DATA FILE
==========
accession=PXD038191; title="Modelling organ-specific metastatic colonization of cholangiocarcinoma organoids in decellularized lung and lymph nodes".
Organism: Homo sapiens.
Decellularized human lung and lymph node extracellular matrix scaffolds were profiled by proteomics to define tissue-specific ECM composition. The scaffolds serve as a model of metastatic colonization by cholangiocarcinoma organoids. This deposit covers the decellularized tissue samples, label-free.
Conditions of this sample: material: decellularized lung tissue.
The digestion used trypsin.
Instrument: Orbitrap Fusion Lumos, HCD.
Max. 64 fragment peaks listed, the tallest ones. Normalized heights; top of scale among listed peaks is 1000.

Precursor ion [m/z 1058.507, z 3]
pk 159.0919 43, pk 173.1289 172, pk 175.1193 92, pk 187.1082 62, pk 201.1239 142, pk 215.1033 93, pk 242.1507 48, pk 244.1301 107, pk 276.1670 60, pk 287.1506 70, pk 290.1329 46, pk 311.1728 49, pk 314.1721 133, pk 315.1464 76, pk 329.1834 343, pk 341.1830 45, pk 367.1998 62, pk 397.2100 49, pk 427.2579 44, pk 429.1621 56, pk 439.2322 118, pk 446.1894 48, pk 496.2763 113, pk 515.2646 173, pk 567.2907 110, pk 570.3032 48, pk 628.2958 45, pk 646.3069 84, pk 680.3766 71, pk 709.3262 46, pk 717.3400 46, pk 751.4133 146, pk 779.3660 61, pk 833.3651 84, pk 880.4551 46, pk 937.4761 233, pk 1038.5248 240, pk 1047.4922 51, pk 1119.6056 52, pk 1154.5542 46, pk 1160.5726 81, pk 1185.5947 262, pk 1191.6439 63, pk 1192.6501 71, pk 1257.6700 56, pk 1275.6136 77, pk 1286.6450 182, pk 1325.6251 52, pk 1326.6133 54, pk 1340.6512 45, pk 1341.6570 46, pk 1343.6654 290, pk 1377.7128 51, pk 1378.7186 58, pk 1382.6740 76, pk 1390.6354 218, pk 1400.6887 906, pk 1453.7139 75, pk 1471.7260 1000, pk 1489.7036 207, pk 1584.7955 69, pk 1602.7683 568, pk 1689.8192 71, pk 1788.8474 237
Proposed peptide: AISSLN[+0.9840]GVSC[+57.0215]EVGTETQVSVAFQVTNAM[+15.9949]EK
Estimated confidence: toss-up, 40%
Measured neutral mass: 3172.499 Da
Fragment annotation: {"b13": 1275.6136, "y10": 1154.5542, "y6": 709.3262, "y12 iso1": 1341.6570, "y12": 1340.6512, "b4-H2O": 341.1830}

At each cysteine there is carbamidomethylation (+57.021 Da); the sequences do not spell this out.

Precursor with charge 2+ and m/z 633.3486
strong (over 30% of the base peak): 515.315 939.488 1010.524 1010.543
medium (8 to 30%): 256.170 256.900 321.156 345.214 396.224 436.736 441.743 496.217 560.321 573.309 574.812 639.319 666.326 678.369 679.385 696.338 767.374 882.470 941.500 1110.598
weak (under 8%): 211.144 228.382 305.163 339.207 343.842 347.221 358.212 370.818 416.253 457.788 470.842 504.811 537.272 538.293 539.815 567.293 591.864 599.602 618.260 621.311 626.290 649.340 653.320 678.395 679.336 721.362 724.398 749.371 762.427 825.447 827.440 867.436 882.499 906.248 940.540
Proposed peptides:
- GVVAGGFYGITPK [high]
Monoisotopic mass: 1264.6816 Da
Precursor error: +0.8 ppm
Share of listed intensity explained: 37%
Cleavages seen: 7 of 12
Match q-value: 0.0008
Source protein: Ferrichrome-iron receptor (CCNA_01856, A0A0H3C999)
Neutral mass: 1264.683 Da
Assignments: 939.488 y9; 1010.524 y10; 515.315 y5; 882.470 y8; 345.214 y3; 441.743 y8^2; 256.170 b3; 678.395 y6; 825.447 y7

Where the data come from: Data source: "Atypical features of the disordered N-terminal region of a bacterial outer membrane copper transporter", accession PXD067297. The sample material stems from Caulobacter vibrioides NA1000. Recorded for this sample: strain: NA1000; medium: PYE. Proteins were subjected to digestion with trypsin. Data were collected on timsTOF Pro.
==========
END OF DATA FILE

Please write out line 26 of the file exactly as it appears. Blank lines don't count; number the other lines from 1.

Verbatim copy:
Source protein: Ferrichrome-iron receptor (CCNA_01856, A0A0H3C999)